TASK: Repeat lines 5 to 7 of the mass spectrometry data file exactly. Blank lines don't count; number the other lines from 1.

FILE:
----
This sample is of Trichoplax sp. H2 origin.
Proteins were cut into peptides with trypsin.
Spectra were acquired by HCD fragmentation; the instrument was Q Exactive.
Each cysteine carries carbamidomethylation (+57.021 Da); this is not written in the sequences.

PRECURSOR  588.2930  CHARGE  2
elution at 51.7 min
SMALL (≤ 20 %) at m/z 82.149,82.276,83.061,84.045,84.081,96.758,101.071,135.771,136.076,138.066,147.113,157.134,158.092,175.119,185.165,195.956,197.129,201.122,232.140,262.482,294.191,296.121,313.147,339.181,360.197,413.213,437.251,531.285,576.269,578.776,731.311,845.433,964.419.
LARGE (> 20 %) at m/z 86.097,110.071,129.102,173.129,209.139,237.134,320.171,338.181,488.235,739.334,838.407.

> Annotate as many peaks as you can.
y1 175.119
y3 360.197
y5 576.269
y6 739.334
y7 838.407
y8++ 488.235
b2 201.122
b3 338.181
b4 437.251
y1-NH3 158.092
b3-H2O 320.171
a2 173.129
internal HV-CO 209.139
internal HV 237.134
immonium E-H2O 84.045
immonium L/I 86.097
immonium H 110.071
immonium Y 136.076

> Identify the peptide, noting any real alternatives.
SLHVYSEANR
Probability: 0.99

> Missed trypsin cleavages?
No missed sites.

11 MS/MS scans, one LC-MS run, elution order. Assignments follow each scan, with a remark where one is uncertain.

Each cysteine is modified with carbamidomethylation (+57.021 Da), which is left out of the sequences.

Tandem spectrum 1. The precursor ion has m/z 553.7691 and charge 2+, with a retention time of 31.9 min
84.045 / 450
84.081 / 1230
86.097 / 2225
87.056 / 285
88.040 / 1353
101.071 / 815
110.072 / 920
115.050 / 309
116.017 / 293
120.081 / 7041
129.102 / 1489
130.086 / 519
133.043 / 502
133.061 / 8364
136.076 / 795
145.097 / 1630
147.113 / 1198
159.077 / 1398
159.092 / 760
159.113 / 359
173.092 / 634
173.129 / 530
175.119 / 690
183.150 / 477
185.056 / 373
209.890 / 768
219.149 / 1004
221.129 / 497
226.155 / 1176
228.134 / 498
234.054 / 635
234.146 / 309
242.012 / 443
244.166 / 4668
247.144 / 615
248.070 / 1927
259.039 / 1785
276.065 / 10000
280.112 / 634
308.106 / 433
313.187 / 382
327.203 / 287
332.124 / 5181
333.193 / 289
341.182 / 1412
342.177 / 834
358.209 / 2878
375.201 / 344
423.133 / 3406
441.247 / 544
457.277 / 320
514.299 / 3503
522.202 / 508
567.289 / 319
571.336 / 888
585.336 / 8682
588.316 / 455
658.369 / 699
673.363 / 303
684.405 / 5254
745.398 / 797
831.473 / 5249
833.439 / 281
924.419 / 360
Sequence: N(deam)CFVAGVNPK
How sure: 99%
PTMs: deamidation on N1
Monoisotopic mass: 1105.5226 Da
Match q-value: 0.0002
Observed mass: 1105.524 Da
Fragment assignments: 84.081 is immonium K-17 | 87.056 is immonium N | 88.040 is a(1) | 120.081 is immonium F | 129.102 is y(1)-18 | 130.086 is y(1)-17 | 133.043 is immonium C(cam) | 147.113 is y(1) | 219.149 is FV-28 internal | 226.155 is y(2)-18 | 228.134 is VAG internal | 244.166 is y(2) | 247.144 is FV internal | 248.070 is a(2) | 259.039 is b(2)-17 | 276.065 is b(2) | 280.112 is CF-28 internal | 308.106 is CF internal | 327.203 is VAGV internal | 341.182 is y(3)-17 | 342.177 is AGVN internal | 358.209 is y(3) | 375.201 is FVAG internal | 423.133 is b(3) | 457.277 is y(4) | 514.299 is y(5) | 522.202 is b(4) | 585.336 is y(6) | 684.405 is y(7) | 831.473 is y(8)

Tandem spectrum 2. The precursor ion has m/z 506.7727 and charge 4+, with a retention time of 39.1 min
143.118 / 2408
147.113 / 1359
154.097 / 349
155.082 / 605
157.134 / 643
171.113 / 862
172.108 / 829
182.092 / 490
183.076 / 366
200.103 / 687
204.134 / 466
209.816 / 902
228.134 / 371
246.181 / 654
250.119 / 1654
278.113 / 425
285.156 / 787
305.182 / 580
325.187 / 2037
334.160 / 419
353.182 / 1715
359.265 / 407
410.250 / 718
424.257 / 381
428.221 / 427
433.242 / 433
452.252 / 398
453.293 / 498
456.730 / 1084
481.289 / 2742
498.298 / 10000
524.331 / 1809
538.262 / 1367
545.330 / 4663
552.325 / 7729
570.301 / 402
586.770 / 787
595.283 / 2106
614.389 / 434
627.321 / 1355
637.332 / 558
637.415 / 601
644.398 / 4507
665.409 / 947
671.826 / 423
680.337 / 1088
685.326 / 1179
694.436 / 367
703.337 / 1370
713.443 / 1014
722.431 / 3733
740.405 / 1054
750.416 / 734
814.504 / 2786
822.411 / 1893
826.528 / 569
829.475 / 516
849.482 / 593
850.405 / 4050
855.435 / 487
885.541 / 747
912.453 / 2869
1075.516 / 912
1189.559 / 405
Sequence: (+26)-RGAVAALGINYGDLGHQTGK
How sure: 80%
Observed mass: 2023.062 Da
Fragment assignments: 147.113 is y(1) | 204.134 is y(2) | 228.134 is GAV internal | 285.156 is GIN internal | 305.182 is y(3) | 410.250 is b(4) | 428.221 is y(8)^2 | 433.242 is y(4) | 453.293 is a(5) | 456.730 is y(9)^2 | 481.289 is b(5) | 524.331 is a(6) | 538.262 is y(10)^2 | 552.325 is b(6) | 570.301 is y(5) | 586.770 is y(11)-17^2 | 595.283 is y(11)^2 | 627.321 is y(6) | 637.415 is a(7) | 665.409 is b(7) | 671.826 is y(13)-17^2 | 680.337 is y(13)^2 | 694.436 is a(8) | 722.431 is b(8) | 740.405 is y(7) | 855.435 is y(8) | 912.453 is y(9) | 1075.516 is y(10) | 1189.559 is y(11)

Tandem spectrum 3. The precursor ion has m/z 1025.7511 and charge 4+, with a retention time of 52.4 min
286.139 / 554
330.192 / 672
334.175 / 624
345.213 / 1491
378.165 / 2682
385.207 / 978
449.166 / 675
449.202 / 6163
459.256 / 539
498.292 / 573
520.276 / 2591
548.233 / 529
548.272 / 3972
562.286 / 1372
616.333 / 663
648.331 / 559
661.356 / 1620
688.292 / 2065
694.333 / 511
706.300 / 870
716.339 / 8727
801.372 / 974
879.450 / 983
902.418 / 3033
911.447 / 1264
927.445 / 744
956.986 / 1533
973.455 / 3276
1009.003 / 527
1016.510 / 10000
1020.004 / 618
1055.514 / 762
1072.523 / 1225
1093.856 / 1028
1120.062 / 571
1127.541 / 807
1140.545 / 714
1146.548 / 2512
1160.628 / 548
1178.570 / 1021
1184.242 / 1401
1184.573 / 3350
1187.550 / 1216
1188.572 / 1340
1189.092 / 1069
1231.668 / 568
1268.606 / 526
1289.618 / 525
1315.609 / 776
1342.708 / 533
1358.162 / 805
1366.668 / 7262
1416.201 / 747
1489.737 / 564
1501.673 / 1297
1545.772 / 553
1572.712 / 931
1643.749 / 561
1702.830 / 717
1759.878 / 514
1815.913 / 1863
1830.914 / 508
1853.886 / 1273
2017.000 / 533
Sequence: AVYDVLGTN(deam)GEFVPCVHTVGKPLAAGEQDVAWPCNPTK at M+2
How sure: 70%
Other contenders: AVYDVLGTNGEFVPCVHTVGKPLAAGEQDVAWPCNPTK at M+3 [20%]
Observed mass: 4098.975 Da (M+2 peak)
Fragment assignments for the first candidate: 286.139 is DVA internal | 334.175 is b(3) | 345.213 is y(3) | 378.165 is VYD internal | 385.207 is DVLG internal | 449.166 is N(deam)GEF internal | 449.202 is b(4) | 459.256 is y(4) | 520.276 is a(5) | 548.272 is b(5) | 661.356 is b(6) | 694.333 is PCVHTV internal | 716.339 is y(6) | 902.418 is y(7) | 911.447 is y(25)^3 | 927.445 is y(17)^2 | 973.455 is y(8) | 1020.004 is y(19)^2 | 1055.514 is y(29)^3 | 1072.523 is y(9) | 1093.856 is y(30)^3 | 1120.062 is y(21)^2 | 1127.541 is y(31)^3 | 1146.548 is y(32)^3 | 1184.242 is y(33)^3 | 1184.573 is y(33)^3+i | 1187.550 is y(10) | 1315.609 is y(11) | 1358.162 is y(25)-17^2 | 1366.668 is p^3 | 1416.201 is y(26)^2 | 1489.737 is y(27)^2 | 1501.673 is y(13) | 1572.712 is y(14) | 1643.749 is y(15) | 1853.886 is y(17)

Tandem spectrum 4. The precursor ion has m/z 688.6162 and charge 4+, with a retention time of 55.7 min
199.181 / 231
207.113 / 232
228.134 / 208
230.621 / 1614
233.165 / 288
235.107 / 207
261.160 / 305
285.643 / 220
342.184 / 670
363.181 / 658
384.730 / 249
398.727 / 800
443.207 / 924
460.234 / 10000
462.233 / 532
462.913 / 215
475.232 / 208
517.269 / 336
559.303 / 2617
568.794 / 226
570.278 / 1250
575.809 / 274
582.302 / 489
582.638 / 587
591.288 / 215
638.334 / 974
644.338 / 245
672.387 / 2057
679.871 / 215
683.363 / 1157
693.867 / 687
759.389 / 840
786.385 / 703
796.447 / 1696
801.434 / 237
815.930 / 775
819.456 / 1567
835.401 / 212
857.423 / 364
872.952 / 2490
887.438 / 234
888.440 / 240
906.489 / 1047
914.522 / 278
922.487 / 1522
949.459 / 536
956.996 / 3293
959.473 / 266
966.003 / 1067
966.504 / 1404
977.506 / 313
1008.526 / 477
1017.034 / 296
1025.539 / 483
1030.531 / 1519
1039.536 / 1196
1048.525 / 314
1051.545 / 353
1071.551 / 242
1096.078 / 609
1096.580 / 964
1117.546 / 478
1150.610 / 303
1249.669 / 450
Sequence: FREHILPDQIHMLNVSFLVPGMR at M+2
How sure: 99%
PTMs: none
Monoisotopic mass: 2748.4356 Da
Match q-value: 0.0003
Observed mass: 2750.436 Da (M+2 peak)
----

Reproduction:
PRECURSOR  588.2930  CHARGE  2
elution at 51.7 min
SMALL (≤ 20 %) at m/z 82.149,82.276,83.061,84.045,84.081,96.758,101.071,135.771,136.076,138.066,147.113,157.134,158.092,175.119,185.165,195.956,197.129,201.122,232.140,262.482,294.191,296.121,313.147,339.181,360.197,413.213,437.251,531.285,576.269,578.776,731.311,845.433,964.419.